If this Manti Te'o story doesn't break Twitter, then Twitter can't be broken. Here we go.—
Gregg Doyel (@GreggDoyelCBS) January 16, 2013
Well, yes, that’s pretty much it. Deadspin.com has the (much longer but fascinating) account, but in short, University of Notre Dame linebacker Manti Te’o’s girlfriend, Lennay Kekua, didn’t die tragically at 22 because she was never born in the first place. As writers Timothy Burke and Jack Dickey report:
Outside of a few Twitter and Instagram accounts, there’s no online evidence that Lennay Kekua ever existed.
The photographs identified as Kekua — in online tributes and on TV news reports — are pictures from the social-media accounts of a 22-year-old California woman who is not named Lennay Kekua. She is not a Stanford graduate; she has not been in a severe car accident; and she does not have leukemia. And she has never met Manti Te’o.
That so many people were touched by the inspirational story of triumph over tragic loss makes the revelation of the hoax even that much more shocking. Te’o did indeed lose his grandmother last September, but the death of his beloved “Lennay Kekua” of cancer months after a serious car accident was so sad it was reported by ESPN, Sports Illustrated and other media outlets, accompanied by a photo snagged from a stranger’s Facebook account.
It is real life. Once the shock wore off, though, the idea of someone creating a pretend girlfriend on the Internet didn’t seem all that far-fetched. Pathetic, but plausible.
It almost sounds like an “X Files” episode, and some wonder if the tragic story of Lennay Kekua had such legs because people wanted to believe.
Notre Dame’s spokesperson is having a busy day, too. The school’s Dennis Brown issued a statement on Facebook claiming that Te’o himself was the victim of a hoax.
On Dec. 26, Notre Dame coaches were informed by Manti Te’o and his parents that Manti had been the victim of what appears to be a hoax in which someone using the fictitious name Lennay Kekua apparently ingratiated herself with Manti and then conspired with others to lead him to believe she had tragically died of leukemia. The University immediately initiated an investigation to assist Manti and his family in discovering the motive for and nature of this hoax. While the proper authorities will continue to investigate this troubling matter, this appears to be, at a minimum, a sad and very cruel deception to entertain its perpetrators.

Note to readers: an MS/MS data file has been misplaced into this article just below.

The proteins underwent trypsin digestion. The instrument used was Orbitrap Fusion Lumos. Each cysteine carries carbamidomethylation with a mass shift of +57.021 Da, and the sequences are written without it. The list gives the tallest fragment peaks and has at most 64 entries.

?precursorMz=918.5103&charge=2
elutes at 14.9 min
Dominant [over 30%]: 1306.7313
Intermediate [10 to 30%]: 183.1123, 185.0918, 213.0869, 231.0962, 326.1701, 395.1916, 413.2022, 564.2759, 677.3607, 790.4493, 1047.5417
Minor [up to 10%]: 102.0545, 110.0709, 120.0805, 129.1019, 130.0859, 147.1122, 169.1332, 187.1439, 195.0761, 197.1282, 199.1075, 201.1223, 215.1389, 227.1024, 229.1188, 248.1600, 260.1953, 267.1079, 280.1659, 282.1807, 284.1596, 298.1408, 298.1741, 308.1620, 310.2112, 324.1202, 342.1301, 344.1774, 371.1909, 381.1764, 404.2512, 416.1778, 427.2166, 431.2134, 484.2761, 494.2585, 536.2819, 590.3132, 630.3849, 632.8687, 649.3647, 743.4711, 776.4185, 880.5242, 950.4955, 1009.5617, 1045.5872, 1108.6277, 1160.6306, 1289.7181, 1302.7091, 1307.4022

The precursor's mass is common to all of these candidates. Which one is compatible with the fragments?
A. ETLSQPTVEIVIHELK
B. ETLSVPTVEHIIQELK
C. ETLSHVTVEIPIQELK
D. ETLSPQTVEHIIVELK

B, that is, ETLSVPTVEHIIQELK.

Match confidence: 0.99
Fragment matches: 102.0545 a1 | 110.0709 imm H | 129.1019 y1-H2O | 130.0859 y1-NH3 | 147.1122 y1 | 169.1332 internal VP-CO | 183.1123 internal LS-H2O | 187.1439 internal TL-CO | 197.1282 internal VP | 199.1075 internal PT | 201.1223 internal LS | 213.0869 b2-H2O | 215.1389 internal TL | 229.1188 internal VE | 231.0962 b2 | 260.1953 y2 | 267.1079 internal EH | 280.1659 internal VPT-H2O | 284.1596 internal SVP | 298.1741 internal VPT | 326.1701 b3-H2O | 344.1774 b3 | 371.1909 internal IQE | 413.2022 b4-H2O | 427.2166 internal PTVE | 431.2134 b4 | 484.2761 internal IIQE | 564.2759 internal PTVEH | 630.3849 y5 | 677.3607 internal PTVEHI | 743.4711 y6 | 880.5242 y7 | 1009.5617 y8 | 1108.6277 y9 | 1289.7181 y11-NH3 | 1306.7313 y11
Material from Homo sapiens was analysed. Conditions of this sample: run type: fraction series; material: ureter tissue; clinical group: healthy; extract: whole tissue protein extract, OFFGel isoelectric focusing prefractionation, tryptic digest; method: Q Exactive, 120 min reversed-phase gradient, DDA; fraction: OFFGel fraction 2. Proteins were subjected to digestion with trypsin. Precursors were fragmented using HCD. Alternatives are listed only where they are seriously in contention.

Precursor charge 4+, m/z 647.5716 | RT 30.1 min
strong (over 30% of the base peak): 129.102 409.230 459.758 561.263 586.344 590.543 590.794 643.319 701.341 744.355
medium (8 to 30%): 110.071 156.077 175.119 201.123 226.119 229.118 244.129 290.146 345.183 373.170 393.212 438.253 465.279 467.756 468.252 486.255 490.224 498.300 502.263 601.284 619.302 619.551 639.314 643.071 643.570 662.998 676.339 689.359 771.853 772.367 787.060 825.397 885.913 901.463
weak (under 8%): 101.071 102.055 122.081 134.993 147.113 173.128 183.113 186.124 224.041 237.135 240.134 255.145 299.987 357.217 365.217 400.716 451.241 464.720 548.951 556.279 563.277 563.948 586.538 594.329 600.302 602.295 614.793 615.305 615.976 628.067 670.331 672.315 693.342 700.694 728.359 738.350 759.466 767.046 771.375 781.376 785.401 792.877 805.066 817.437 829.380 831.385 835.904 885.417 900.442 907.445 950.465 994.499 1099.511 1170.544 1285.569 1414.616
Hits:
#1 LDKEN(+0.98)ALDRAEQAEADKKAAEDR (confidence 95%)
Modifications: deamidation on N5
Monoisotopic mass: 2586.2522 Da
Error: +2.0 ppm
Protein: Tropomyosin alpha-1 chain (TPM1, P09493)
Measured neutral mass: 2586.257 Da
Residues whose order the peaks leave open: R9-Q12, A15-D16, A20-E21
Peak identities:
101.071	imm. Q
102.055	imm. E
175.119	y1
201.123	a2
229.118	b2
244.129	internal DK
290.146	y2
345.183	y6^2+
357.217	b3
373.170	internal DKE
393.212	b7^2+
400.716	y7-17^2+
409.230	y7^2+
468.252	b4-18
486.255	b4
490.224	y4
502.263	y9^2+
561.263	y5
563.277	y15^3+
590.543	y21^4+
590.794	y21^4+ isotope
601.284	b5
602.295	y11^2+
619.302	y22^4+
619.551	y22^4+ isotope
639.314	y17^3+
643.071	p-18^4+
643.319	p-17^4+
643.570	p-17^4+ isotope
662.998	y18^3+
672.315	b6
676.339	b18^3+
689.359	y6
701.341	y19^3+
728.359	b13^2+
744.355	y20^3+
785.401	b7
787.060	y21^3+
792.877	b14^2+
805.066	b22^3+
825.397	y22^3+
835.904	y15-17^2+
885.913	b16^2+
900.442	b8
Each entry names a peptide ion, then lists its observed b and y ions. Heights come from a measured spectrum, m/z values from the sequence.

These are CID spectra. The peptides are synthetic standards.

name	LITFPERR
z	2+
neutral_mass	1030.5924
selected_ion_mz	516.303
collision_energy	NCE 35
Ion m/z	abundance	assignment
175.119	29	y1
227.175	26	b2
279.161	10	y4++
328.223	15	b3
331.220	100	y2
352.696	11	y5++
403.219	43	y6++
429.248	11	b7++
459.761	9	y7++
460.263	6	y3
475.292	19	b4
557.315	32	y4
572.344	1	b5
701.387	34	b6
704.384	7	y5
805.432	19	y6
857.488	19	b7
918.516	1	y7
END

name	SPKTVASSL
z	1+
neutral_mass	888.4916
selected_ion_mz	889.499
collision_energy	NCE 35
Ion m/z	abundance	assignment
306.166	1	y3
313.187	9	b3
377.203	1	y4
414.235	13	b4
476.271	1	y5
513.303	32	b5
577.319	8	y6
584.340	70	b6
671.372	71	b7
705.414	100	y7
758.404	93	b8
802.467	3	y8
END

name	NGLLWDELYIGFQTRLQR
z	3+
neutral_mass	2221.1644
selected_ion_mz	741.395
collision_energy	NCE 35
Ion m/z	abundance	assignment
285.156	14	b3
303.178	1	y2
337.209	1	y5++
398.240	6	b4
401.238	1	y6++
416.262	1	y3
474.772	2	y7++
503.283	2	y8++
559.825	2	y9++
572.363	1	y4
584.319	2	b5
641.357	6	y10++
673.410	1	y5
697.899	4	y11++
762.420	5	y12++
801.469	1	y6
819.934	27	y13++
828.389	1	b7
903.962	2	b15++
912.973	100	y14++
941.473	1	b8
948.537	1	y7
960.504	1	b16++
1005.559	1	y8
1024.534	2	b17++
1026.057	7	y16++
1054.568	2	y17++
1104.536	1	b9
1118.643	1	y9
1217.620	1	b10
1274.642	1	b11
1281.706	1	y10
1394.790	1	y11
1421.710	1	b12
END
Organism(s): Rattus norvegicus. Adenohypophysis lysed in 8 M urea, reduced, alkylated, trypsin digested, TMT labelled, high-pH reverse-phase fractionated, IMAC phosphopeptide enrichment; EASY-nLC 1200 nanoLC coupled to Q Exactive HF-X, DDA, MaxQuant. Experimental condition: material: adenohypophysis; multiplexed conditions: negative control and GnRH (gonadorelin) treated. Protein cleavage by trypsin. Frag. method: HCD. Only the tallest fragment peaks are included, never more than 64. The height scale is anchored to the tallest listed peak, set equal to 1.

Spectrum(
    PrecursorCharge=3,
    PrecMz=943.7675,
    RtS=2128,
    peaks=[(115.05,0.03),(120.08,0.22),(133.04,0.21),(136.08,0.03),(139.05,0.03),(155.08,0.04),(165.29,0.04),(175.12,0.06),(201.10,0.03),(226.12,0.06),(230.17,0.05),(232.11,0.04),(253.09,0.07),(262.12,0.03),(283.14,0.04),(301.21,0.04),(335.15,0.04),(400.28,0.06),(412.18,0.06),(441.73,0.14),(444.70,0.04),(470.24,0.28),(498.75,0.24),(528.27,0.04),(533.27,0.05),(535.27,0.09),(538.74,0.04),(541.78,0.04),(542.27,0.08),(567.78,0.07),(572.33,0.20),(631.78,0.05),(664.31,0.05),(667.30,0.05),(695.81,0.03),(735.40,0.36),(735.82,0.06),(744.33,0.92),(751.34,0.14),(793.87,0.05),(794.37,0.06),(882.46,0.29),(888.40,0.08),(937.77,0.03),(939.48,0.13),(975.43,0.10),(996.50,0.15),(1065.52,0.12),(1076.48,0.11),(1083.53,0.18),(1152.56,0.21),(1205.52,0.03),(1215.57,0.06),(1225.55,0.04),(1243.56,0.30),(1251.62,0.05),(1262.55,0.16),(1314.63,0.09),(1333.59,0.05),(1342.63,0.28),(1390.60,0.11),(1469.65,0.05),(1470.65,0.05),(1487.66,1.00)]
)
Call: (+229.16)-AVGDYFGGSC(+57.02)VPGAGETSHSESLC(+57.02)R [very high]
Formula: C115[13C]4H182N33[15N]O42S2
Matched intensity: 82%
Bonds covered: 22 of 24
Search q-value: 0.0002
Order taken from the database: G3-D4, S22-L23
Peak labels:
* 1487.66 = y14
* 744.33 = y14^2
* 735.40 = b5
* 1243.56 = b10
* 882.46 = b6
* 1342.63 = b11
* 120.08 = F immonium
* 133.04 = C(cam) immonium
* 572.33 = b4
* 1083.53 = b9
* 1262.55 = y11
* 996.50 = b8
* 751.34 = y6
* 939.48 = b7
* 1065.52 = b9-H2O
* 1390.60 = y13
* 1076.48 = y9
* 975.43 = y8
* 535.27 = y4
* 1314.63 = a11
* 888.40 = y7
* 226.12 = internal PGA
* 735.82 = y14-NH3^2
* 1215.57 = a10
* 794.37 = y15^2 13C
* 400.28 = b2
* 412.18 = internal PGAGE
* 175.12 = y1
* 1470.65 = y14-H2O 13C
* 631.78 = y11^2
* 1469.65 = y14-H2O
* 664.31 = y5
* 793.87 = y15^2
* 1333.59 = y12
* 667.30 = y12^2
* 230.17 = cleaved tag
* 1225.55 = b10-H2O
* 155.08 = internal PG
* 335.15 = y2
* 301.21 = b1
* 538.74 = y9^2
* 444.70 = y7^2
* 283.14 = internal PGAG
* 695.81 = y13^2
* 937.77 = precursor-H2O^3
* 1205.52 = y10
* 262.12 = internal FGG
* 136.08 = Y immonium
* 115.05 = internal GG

Sports Illustrated writer Pete Thamel is asking the questions that have everyone scratching their heads.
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Update: The plot thickens — how could it not? Deadspin posted its story just over an hour ago. Notre Dame responded that coaches were approached about the hoax Dec. 26. But was someone on to the story as early as Dec. 3?
That’s certainly suspicious. Two tweets from a user named “catfishhhhhhhh”?
You remember that movie, Erick. Universal Pictures said it was “a riveting story of love, deception and grace within a labyrinth of online intrigue.”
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Te’o has issued a statement, calling himself the victim of a sick joke.
This is incredibly embarrassing to talk about, but over an extended period of time, I developed an emotional relationship with a woman I met online. We maintained what I thought to be an authentic relationship by communicating frequently online and on the phone, and I grew to care deeply about her.
To realize that I was the victim of what was apparently someone’s sick joke and constant lies was, and is, painful and humiliating.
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Who knew that Lennay Kekua didn’t exist, and when did they know it? The Big Lead is reporting that ESPN has been sitting on the story for 10 days.
Hmm. Back in September, just days after Kekua’s “death,” Te’o asked her (via tweet) to say hello to other loved ones in the afterlife.